The virus that causes chickenpox–varicella zoster virus (VZV)–possesses a protein that could enhance its ability to hijack white blood cells and spread throughout the body, according to new research published in PLOS Pathogens.
The findings, presented by Víctor González-Motos of Hannover Medical School, Germany, and colleagues, may provide new insight into the poorly understood mechanism by which VZV spreads after initial infection in the respiratory tract.
VZV causes chickenpox in children and can reactivate later in life to cause shingles. After infecting the respiratory tract, the virus hijacks the immune system’s white blood cells, using them to spread in the body–including to the skin to cause chickenpox.
To better understand this process, the researchers investigated whether VZV influences the function of chemokines, small immune system proteins that attract white blood cells to sites of infection and guide their movement within the body.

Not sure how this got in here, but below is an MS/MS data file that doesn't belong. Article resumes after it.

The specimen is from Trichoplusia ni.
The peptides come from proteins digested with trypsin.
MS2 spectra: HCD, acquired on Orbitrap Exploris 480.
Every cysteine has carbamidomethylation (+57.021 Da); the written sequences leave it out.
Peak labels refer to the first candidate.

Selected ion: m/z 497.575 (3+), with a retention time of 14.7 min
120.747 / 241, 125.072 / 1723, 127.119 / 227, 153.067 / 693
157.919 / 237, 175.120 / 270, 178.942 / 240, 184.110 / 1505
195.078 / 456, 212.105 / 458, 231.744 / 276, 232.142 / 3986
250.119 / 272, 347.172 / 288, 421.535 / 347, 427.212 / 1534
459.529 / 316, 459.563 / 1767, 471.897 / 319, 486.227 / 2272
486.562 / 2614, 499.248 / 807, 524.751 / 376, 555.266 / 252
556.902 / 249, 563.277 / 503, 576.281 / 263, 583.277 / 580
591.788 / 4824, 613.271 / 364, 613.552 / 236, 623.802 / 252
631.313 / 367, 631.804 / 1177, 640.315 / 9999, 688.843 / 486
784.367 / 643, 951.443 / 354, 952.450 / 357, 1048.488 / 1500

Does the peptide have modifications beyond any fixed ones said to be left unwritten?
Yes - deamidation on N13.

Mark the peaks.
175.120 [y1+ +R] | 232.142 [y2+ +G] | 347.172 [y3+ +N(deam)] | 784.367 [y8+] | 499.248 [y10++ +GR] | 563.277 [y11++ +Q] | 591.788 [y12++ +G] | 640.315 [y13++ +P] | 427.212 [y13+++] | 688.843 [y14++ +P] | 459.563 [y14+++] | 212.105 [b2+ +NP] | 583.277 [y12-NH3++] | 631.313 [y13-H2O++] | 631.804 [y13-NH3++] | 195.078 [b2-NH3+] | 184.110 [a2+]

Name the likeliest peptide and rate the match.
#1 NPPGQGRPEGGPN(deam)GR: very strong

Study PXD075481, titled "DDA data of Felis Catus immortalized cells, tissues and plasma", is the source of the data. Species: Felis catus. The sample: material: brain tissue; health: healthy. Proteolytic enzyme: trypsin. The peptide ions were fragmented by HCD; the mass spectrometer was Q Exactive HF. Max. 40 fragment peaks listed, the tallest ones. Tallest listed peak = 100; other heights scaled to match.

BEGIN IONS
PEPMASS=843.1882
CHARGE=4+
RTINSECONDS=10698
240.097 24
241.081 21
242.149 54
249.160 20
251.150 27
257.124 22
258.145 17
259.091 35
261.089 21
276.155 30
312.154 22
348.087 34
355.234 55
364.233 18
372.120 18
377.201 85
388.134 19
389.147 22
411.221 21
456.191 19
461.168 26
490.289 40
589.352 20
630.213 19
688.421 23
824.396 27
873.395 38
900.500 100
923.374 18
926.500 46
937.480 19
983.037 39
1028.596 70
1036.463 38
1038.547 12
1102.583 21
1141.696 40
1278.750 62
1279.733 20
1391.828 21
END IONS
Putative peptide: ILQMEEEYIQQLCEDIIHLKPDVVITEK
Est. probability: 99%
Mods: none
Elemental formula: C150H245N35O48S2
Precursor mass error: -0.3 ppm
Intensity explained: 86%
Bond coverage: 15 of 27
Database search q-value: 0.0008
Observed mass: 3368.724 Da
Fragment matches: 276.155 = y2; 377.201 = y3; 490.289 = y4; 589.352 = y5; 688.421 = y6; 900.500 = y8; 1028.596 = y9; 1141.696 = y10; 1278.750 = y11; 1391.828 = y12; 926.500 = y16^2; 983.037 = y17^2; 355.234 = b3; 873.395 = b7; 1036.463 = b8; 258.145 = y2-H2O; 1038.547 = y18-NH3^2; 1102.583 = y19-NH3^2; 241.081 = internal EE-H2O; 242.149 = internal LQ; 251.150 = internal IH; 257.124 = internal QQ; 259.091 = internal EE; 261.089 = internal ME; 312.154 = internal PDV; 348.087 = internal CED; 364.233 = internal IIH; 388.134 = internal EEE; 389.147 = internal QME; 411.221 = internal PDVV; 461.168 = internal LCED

The scientists focused on a VZV protein known as glycoprotein C, since previous research suggested it may play an important role in the infection cycle.
In the lab, they performed chemotaxis experiments and found that the addition of glycoprotein C enhances the ability of chemokines to attract white blood cells, including white blood cells from the tonsils, which are a major target of VZV during initial infection.
Further experiments uncovered the molecular details of the interaction between glycoprotein C and chemokines. The researchers also showed that VZV viral particles that had been genetically engineered to remove glycoprotein C had a reduced ability to enhance chemokine attraction of white blood cells, indicating the importance of glycoprotein C for this process.
Overall, these results suggest that glycoprotein C may interact with chemokines to attract more white blood cells to the site of VZV infection, where the virus can hijack the white blood cells to spread to other parts of the body. Further research is needed to investigate whether this hypothesis holds up in human tissue.
IMAGE CREDIT: NIAID